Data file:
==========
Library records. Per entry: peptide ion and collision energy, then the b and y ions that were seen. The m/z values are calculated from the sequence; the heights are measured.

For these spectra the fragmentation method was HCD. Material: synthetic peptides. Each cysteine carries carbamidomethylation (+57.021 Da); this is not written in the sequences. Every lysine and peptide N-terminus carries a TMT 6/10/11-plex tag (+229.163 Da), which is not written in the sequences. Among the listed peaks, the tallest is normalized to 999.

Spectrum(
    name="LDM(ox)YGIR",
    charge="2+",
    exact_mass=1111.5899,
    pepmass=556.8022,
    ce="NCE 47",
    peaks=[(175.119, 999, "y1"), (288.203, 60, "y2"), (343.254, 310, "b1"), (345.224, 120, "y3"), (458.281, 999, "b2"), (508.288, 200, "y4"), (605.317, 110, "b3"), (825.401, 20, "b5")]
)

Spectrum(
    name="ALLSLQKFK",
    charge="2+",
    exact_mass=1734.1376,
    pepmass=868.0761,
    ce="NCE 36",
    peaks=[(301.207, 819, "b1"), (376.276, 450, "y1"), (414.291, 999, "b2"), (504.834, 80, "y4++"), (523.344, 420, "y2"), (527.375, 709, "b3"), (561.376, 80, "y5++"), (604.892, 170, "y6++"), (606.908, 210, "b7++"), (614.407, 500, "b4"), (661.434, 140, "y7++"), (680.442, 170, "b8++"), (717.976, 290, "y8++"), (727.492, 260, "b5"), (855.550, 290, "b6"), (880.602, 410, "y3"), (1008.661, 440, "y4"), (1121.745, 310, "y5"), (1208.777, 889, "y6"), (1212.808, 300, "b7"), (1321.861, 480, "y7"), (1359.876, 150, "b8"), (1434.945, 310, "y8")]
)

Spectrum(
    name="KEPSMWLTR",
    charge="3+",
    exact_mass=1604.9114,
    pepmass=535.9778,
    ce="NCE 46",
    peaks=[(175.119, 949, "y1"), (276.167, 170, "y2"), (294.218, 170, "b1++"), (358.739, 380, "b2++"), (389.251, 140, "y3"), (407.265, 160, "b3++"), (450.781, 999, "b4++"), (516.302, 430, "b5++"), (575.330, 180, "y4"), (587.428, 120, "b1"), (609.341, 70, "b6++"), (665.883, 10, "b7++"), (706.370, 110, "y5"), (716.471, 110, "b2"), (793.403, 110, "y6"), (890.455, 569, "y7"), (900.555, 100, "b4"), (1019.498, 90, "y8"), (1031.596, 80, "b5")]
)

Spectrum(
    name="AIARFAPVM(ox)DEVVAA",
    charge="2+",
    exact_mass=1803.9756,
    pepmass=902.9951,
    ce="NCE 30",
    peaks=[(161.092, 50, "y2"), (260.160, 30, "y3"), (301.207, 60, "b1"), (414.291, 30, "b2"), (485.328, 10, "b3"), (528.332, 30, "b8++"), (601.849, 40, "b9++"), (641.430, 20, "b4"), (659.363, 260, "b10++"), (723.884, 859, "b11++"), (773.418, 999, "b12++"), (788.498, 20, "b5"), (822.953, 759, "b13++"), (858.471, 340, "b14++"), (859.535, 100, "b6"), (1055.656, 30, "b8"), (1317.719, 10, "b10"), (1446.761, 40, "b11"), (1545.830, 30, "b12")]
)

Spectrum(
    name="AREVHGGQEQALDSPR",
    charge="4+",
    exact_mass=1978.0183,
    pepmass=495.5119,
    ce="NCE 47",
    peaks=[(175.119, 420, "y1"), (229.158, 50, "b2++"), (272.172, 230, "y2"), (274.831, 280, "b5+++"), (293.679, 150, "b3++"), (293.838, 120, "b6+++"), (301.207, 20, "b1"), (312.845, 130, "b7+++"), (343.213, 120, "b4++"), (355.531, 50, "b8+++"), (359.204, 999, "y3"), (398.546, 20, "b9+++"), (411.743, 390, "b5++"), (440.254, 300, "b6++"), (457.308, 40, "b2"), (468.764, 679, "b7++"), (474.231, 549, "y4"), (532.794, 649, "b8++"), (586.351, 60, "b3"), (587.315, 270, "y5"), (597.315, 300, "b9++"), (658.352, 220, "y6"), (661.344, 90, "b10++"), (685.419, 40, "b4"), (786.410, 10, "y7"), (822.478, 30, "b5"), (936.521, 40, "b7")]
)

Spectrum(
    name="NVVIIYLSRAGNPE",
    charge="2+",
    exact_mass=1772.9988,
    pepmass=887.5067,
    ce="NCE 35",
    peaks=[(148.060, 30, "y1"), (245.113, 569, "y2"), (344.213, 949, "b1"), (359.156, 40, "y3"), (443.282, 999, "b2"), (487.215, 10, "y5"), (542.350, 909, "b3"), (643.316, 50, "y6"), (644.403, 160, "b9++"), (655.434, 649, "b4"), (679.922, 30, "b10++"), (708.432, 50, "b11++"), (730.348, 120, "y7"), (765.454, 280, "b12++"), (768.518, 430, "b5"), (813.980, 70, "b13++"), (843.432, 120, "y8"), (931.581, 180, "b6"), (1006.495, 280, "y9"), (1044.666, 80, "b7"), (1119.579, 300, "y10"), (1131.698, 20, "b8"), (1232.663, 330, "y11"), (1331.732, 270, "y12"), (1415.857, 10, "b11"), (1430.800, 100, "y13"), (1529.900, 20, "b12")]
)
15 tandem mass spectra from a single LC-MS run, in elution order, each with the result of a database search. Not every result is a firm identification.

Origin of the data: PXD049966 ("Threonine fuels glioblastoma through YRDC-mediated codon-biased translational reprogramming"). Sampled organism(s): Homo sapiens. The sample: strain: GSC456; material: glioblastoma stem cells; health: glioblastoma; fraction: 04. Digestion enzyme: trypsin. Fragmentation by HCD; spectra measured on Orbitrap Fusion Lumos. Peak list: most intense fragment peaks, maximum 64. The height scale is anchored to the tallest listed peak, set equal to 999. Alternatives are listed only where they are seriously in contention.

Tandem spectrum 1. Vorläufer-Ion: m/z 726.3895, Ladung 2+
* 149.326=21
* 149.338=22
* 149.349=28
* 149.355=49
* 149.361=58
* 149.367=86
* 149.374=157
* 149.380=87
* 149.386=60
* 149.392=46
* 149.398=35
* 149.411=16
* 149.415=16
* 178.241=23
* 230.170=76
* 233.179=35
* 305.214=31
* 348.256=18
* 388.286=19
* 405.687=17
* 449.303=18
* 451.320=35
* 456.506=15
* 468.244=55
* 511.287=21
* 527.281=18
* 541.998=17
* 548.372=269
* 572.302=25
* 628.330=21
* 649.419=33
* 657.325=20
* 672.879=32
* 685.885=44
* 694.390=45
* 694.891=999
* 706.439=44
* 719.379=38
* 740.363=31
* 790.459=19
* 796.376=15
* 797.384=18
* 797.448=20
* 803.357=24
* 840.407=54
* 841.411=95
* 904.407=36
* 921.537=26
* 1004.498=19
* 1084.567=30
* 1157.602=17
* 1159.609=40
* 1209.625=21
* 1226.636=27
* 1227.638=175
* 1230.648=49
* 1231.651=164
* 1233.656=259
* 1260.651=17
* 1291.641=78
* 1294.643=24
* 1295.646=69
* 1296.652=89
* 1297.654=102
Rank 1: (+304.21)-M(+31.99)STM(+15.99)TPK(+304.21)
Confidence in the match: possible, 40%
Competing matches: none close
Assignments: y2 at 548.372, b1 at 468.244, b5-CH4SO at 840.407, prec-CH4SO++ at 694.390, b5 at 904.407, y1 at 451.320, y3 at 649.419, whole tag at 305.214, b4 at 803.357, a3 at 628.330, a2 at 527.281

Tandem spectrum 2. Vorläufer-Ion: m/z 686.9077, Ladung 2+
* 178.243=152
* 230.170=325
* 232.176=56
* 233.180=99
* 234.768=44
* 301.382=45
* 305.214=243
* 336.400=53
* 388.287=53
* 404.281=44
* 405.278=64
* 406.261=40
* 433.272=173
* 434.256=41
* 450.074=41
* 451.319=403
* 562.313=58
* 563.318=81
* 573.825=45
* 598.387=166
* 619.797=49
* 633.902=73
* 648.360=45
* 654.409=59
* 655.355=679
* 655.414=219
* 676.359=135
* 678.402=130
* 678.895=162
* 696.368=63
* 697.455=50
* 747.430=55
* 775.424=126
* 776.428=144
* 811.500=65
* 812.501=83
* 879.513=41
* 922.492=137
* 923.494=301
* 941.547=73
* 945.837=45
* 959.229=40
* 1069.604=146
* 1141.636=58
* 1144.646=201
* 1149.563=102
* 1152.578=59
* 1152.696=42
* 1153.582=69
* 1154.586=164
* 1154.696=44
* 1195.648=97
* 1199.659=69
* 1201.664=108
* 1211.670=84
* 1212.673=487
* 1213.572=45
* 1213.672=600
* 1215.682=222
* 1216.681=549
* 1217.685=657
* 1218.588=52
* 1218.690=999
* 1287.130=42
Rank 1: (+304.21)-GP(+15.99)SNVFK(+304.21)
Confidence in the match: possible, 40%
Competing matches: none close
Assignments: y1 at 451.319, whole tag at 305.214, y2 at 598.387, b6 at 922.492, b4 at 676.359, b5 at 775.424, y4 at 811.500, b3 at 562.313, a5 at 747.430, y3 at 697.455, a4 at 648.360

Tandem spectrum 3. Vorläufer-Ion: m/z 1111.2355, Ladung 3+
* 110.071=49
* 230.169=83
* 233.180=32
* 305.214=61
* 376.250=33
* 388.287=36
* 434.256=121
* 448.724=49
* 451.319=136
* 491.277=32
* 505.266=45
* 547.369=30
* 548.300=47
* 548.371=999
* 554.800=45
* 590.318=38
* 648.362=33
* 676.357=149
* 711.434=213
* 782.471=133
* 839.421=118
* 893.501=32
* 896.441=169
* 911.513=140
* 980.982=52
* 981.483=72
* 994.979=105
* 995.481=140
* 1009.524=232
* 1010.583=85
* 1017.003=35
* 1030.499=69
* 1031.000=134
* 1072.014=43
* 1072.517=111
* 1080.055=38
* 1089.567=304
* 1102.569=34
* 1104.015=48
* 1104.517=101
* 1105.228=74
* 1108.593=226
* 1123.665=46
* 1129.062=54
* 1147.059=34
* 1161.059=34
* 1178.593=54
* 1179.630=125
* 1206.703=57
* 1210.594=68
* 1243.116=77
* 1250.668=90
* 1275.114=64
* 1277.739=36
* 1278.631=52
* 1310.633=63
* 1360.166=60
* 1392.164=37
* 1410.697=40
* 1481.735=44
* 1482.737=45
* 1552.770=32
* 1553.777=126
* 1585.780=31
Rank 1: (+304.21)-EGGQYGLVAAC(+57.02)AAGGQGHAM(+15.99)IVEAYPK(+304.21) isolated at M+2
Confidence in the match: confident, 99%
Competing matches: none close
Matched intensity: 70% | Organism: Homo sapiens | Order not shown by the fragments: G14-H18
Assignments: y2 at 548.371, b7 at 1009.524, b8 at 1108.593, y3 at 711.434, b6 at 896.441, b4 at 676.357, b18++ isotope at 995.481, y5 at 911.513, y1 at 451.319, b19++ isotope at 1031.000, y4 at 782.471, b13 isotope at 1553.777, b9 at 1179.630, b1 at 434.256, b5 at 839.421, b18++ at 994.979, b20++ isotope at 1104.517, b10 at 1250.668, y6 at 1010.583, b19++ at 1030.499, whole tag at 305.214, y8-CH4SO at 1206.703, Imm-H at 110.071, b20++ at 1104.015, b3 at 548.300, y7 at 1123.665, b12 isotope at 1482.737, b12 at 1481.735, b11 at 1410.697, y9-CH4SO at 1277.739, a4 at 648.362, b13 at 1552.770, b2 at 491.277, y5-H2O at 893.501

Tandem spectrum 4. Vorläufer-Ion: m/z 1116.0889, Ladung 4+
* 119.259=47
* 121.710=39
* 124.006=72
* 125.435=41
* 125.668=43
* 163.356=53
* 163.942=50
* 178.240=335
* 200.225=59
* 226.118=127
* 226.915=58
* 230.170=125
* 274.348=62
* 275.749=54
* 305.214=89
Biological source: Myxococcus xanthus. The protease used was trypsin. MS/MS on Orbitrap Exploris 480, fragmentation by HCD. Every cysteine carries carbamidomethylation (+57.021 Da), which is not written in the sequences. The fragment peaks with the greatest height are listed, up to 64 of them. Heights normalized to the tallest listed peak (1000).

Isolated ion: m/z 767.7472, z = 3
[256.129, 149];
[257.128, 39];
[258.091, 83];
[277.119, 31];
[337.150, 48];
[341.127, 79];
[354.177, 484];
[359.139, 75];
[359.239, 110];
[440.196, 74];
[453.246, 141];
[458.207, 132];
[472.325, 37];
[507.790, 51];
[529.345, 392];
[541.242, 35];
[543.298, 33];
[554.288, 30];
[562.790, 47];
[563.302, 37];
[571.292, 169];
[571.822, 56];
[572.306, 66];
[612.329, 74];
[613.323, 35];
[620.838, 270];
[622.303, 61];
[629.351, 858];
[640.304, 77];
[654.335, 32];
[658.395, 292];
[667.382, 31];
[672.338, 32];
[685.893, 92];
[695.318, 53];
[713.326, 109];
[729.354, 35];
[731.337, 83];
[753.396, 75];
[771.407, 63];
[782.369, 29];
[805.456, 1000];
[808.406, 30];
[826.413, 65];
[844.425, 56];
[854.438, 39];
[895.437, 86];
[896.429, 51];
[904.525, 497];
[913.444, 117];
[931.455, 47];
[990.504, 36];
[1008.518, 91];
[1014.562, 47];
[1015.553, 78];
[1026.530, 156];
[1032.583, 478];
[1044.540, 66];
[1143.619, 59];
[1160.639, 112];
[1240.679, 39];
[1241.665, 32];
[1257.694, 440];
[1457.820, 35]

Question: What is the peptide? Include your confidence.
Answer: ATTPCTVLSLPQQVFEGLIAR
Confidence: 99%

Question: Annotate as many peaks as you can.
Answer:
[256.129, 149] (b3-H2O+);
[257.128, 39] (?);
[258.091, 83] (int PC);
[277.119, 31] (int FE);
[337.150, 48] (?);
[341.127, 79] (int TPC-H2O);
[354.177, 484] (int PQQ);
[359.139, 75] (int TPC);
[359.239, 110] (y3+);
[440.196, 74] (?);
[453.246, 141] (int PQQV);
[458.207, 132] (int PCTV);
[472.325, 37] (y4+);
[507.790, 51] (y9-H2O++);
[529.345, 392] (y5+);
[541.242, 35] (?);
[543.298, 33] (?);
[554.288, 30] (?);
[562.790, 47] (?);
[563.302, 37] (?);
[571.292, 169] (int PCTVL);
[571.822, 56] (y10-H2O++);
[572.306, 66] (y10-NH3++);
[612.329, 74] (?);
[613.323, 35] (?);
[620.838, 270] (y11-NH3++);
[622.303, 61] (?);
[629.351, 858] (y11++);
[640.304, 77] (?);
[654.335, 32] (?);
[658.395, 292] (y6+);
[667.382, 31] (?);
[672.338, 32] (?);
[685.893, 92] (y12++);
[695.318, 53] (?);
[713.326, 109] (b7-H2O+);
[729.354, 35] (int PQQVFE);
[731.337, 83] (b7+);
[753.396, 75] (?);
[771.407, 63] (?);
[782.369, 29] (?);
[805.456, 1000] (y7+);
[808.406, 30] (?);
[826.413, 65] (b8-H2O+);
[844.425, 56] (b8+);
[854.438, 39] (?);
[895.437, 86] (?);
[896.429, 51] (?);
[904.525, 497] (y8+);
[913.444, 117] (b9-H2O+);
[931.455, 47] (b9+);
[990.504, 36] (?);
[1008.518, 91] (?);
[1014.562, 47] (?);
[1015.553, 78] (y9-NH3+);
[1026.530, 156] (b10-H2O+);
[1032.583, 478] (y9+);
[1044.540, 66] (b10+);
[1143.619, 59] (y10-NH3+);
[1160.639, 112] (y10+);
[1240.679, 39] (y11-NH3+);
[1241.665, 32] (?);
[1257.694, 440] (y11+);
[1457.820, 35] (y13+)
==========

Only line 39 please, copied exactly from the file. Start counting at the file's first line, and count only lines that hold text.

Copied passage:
    pepmass=495.5119,